Just after 1 on Sunday morning, Sandor Szabo left his brother's hotel room in Long Island City in the Queens borough of New York and stepped out into the night.

The 35-year-old Florida resident had attended his stepsister's wedding earlier in the day, his family told the New York Daily News, and was trying to find his way back to his own hotel with a dead cellphone battery.

Instead, he ended up sprawled across on the sidewalk of an unfamiliar city. Two days later, he died of his injuries.

In a bulletin issued Monday, the New York Police Department wrote that an unidentified individual in a white SUV had punched Szabo in the face "following a confrontation." Szabo fell backward, hitting his head against the concrete pavement. He was transported to the hospital in critical condition.

Advertisement

Dominic Szabo, 33, told the Daily News that his brother had knocked on the window of the parked SUV, likely because he thought it was an Uber or a cab. Police also told the paper that Szabo may have been drunk at the time, which likely compounded his confusion.

The driver responded by getting out of the car and punching him in the face, PIX 11 reported.

An anonymous 17-year-old witness told the station that he helped the SUV's driver prop Szabo upright before the ambulance came, so that he would stop choking on his own blood. But before the paramedics showed up, the driver had fled the scene.

Police released surveillance footage on Monday that they say shows the assailant and his car. The suspect has been described as a bald, dark-skinned male in a light-coloured button-down shirt and jeans.

On Tuesday, CBS 12 reported that Szabo had died. His employer, What If Media Group, confirmed the news on Wednesday morning.

"Sandor was a well-known and well-respected leader in the digital marketing industry," the company wrote in a Facebook post. "He lived in Boca Raton with his brother, but spent a lot of time in our Fort Lee, N.J. office. He was critical in helping our company's recent rapid growth, and was very proud that we were selected as one of the fastest growing companies on the Inc 5000."

Szabo was "always upbeat, positive, kind and caring," and had loved fishing and cooking, the post said.

It is with a very heavy heart that we announce that after a senseless assault over the weekend in NYC, our dear friend...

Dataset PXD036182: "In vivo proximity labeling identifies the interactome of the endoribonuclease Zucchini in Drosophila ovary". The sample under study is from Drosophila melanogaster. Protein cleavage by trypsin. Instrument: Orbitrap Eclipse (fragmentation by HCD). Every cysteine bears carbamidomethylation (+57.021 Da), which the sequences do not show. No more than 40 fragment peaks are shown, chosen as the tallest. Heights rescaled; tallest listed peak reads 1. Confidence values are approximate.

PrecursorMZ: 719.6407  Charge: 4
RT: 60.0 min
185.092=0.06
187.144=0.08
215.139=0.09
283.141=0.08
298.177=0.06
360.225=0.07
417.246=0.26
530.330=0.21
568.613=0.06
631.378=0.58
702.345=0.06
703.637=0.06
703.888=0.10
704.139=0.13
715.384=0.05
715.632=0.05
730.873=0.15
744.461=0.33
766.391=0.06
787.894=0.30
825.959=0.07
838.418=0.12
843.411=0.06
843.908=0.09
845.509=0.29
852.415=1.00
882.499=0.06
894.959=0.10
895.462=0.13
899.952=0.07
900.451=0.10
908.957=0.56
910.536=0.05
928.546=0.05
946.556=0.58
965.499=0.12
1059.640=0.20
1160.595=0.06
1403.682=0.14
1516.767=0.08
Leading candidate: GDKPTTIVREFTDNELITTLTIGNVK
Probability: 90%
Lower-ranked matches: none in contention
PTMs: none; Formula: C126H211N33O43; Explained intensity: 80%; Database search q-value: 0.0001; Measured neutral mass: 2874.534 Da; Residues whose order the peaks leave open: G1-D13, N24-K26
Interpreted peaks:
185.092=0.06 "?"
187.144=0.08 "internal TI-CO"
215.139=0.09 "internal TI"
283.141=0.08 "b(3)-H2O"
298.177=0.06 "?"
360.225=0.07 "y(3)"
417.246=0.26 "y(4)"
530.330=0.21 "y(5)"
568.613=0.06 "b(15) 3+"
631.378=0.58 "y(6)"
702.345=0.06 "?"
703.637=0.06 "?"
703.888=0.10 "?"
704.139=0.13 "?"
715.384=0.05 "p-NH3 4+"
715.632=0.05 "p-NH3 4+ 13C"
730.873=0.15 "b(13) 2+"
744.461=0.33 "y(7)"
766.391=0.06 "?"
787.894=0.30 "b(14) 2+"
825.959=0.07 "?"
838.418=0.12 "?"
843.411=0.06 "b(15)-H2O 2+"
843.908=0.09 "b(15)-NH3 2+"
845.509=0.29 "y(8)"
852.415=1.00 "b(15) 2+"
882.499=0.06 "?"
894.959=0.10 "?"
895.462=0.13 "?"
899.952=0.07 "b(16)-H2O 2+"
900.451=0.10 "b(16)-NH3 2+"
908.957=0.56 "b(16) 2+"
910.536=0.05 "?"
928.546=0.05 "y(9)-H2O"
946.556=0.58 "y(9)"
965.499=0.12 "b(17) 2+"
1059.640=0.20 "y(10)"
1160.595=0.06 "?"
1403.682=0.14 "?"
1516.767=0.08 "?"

Posted by What If Media Group on Wednesday, 8 August 2018

"I hope they find him and bring him to justice," Josh Gillon, What If Holdings' CEO, told CBS12. "This was really a stupid, stupid act."

Advertisement

According to Szabo's LinkedIn profile, he received a bachelor's degree from DeVry University in Raleigh, N.C., in 2009 and had held a variety of sales and marketing jobs in Florida and North Carolina before being hired as the vice president of sales for What If Media Group. He also listed volunteer positions with Forgotten Soldiers Outreach, a Florida group that sends care packages to military service members, and the Making Magic Alliance, a North Carolina-based organization that provided summer camp scholarships to underprivileged children.

His family has yet to comment publicly on his death, but his brother told the Daily News on Monday that Szabo was "the most loving and kind individual anyone could have as a friend."

With crime at a record low in New York City, the seemingly random act of violence shocked some residents of Long Island City, which is usually associated with glassy apartment towers and rapid development. The real estate website StreetEasy describes the neighbourhood as "sterile" and "corporate," a haven for young professionals seeking luxury housing.

"Never in a million years thought that would've happened, especially over here," James Hall, a neighbourhood resident, told CBS12.

The NYPD's 108th Precinct, which covers Long Island City, reported zero murders last year — a significant drop from 1990, when 16 people were killed. But not everyone feels secure.

"Our road is basically new hotel, new hotel, then abandoned places, so it's just a process of gentrification and converting," Cloe Lui, who lives in the area, said to CBS New York. "It'll take some time to be more safe."